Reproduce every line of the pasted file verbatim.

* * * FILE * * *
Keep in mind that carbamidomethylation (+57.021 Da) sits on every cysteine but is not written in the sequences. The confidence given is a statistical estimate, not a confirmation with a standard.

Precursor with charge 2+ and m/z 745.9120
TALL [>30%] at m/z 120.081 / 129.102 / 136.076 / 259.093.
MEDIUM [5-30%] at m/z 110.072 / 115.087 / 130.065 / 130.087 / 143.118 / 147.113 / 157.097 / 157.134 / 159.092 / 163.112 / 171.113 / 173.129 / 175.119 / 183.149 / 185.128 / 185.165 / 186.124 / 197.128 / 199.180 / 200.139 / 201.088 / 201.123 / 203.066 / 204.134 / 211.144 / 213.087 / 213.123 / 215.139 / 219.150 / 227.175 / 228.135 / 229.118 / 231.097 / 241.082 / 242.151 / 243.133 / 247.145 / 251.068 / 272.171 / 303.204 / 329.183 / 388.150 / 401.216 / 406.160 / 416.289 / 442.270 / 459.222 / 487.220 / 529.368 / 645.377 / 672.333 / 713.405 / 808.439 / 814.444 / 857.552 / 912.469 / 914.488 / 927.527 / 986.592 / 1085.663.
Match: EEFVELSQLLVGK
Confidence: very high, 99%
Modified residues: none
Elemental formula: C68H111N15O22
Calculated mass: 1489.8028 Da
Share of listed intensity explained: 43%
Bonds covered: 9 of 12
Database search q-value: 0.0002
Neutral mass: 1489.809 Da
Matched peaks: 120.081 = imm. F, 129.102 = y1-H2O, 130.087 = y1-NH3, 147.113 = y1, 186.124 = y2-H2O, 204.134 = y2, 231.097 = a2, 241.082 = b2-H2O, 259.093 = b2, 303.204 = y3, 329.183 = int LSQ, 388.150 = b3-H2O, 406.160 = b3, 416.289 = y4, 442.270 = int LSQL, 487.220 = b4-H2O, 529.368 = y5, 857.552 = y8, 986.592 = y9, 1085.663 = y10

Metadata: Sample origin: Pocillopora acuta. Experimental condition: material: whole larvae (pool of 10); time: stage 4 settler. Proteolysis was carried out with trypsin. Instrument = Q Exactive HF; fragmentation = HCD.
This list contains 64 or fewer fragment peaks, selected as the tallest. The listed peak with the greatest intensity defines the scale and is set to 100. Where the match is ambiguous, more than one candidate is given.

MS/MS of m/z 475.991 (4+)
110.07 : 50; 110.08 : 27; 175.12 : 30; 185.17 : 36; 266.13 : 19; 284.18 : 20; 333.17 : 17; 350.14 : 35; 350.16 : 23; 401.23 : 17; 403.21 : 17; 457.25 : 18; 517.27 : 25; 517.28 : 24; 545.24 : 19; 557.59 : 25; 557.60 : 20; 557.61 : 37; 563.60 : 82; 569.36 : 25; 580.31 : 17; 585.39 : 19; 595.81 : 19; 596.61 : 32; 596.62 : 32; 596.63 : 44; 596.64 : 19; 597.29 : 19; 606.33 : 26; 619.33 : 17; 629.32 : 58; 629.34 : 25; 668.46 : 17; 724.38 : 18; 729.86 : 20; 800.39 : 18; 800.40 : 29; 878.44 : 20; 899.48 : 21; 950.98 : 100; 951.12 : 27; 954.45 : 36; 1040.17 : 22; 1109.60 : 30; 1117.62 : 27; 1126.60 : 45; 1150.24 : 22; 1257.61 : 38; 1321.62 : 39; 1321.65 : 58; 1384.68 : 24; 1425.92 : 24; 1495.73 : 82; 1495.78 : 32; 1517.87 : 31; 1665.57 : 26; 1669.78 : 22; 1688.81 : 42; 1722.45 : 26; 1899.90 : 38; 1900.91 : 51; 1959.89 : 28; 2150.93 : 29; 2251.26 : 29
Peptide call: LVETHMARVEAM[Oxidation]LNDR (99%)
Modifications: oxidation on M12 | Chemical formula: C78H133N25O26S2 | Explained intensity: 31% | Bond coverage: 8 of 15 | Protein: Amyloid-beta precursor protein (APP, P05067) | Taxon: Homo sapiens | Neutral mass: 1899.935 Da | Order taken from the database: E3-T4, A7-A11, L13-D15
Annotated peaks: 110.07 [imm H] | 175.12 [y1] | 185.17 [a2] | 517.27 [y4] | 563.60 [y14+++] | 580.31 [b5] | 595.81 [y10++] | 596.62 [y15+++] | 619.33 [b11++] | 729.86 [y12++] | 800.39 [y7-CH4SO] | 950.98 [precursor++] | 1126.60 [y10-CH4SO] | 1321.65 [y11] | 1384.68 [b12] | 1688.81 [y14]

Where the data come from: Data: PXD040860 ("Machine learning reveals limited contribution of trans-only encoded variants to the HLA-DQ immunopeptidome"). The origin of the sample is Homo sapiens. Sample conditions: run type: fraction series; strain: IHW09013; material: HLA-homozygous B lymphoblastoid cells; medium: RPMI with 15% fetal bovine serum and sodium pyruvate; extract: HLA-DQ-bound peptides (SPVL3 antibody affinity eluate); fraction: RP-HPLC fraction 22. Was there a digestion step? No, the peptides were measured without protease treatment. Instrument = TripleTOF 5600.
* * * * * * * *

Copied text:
Keep in mind that carbamidomethylation (+57.021 Da) sits on every cysteine but is not written in the sequences. The confidence given is a statistical estimate, not a confirmation with a standard.

Precursor with charge 2+ and m/z 745.9120
TALL [>30%] at m/z 120.081 / 129.102 / 136.076 / 259.093.
MEDIUM [5-30%] at m/z 110.072 / 115.087 / 130.065 / 130.087 / 143.118 / 147.113 / 157.097 / 157.134 / 159.092 / 163.112 / 171.113 / 173.129 / 175.119 / 183.149 / 185.128 / 185.165 / 186.124 / 197.128 / 199.180 / 200.139 / 201.088 / 201.123 / 203.066 / 204.134 / 211.144 / 213.087 / 213.123 / 215.139 / 219.150 / 227.175 / 228.135 / 229.118 / 231.097 / 241.082 / 242.151 / 243.133 / 247.145 / 251.068 / 272.171 / 303.204 / 329.183 / 388.150 / 401.216 / 406.160 / 416.289 / 442.270 / 459.222 / 487.220 / 529.368 / 645.377 / 672.333 / 713.405 / 808.439 / 814.444 / 857.552 / 912.469 / 914.488 / 927.527 / 986.592 / 1085.663.
Match: EEFVELSQLLVGK
Confidence: very high, 99%
Modified residues: none
Elemental formula: C68H111N15O22
Calculated mass: 1489.8028 Da
Share of listed intensity explained: 43%
Bonds covered: 9 of 12
Database search q-value: 0.0002
Neutral mass: 1489.809 Da
Matched peaks: 120.081 = imm. F, 129.102 = y1-H2O, 130.087 = y1-NH3, 147.113 = y1, 186.124 = y2-H2O, 204.134 = y2, 231.097 = a2, 241.082 = b2-H2O, 259.093 = b2, 303.204 = y3, 329.183 = int LSQ, 388.150 = b3-H2O, 406.160 = b3, 416.289 = y4, 442.270 = int LSQL, 487.220 = b4-H2O, 529.368 = y5, 857.552 = y8, 986.592 = y9, 1085.663 = y10

Metadata: Sample origin: Pocillopora acuta. Experimental condition: material: whole larvae (pool of 10); time: stage 4 settler. Proteolysis was carried out with trypsin. Instrument = Q Exactive HF; fragmentation = HCD.
This list contains 64 or fewer fragment peaks, selected as the tallest. The listed peak with the greatest intensity defines the scale and is set to 100. Where the match is ambiguous, more than one candidate is given.

MS/MS of m/z 475.991 (4+)
110.07 : 50; 110.08 : 27; 175.12 : 30; 185.17 : 36; 266.13 : 19; 284.18 : 20; 333.17 : 17; 350.14 : 35; 350.16 : 23; 401.23 : 17; 403.21 : 17; 457.25 : 18; 517.27 : 25; 517.28 : 24; 545.24 : 19; 557.59 : 25; 557.60 : 20; 557.61 : 37; 563.60 : 82; 569.36 : 25; 580.31 : 17; 585.39 : 19; 595.81 : 19; 596.61 : 32; 596.62 : 32; 596.63 : 44; 596.64 : 19; 597.29 : 19; 606.33 : 26; 619.33 : 17; 629.32 : 58; 629.34 : 25; 668.46 : 17; 724.38 : 18; 729.86 : 20; 800.39 : 18; 800.40 : 29; 878.44 : 20; 899.48 : 21; 950.98 : 100; 951.12 : 27; 954.45 : 36; 1040.17 : 22; 1109.60 : 30; 1117.62 : 27; 1126.60 : 45; 1150.24 : 22; 1257.61 : 38; 1321.62 : 39; 1321.65 : 58; 1384.68 : 24; 1425.92 : 24; 1495.73 : 82; 1495.78 : 32; 1517.87 : 31; 1665.57 : 26; 1669.78 : 22; 1688.81 : 42; 1722.45 : 26; 1899.90 : 38; 1900.91 : 51; 1959.89 : 28; 2150.93 : 29; 2251.26 : 29
Peptide call: LVETHMARVEAM[Oxidation]LNDR (99%)
Modifications: oxidation on M12 | Chemical formula: C78H133N25O26S2 | Explained intensity: 31% | Bond coverage: 8 of 15 | Protein: Amyloid-beta precursor protein (APP, P05067) | Taxon: Homo sapiens | Neutral mass: 1899.935 Da | Order taken from the database: E3-T4, A7-A11, L13-D15
Annotated peaks: 110.07 [imm H] | 175.12 [y1] | 185.17 [a2] | 517.27 [y4] | 563.60 [y14+++] | 580.31 [b5] | 595.81 [y10++] | 596.62 [y15+++] | 619.33 [b11++] | 729.86 [y12++] | 800.39 [y7-CH4SO] | 950.98 [precursor++] | 1126.60 [y10-CH4SO] | 1321.65 [y11] | 1384.68 [b12] | 1688.81 [y14]

Where the data come from: Data: PXD040860 ("Machine learning reveals limited contribution of trans-only encoded variants to the HLA-DQ immunopeptidome"). The origin of the sample is Homo sapiens. Sample conditions: run type: fraction series; strain: IHW09013; material: HLA-homozygous B lymphoblastoid cells; medium: RPMI with 15% fetal bovine serum and sodium pyruvate; extract: HLA-DQ-bound peptides (SPVL3 antibody affinity eluate); fraction: RP-HPLC fraction 22. Was there a digestion step? No, the peptides were measured without protease treatment. Instrument = TripleTOF 5600.